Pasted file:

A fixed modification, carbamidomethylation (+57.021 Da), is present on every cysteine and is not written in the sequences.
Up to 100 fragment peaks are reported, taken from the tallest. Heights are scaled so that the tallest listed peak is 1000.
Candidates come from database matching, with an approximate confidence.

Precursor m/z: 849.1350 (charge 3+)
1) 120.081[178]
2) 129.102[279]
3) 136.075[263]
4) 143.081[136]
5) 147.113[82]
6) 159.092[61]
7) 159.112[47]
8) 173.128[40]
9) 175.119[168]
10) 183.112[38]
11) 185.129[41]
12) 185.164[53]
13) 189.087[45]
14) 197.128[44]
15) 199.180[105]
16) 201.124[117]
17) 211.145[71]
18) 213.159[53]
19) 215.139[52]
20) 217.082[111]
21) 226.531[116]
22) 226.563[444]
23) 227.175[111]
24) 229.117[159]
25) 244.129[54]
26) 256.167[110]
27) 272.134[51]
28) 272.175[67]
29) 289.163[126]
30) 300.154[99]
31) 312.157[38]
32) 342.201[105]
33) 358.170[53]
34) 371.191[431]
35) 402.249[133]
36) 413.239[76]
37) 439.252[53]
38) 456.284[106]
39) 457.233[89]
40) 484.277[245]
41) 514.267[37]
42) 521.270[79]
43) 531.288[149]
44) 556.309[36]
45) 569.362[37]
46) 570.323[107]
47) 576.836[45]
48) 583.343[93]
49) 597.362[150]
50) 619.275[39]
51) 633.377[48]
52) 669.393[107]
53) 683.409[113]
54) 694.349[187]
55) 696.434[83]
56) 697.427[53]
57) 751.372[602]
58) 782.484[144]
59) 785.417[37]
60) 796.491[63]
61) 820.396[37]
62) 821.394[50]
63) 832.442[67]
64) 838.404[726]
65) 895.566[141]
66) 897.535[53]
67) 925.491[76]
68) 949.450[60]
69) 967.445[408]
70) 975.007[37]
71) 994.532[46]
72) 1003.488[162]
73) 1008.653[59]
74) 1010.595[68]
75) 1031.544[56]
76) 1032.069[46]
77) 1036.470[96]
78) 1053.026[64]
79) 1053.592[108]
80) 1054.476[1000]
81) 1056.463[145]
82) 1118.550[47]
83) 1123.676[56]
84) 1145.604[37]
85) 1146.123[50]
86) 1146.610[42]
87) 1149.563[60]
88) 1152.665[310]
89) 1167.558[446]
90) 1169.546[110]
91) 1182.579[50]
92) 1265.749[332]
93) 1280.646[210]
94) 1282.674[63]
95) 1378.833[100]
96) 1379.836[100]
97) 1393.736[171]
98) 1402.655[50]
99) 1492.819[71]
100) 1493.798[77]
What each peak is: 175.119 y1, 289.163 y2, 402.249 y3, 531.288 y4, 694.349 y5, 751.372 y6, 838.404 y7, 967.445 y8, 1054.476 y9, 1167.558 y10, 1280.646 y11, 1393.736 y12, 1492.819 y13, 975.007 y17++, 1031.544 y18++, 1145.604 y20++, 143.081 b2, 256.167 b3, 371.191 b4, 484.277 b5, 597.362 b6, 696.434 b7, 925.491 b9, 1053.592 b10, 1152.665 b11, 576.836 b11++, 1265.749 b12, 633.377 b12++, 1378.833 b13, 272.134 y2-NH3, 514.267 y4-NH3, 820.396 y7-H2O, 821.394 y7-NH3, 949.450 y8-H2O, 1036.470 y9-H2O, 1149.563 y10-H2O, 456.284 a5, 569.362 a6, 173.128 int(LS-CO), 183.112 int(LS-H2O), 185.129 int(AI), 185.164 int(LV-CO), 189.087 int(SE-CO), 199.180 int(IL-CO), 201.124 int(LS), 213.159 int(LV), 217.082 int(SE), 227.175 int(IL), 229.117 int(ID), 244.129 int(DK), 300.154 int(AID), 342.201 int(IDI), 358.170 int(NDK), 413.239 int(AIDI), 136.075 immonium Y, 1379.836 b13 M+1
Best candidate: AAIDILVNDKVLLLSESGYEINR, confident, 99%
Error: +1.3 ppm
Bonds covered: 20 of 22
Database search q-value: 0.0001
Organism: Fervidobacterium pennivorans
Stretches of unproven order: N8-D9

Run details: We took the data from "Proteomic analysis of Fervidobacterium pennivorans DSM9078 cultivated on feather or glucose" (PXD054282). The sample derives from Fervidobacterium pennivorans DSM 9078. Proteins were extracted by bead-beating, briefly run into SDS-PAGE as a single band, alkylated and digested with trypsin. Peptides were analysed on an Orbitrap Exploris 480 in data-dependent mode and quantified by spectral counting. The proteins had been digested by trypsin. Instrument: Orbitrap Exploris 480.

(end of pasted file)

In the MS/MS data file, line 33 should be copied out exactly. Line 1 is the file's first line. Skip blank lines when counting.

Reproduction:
29) 289.163[126]